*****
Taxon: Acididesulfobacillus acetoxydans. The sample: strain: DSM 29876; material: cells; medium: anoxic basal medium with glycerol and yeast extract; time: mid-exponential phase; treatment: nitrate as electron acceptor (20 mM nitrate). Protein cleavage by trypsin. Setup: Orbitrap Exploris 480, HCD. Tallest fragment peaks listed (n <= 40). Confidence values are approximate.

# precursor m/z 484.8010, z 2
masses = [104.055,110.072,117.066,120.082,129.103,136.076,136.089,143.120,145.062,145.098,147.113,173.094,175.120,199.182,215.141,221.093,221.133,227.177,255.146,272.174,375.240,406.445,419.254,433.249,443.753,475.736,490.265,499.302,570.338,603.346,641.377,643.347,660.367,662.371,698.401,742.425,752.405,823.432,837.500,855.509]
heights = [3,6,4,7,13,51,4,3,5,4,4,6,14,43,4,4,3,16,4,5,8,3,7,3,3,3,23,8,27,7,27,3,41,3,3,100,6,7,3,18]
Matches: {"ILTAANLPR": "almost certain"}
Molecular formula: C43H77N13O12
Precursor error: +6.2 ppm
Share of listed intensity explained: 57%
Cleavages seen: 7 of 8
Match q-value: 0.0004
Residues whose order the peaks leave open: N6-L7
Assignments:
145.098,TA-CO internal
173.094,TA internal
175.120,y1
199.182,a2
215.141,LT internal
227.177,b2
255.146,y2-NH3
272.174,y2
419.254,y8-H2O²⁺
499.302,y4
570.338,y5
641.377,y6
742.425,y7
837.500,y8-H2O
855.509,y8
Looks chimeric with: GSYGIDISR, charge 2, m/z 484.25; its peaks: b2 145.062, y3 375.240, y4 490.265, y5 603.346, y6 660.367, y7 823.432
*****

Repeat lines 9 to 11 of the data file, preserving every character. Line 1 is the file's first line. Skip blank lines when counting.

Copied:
Cleavages seen: 7 of 8
Match q-value: 0.0004
Residues whose order the peaks leave open: N6-L7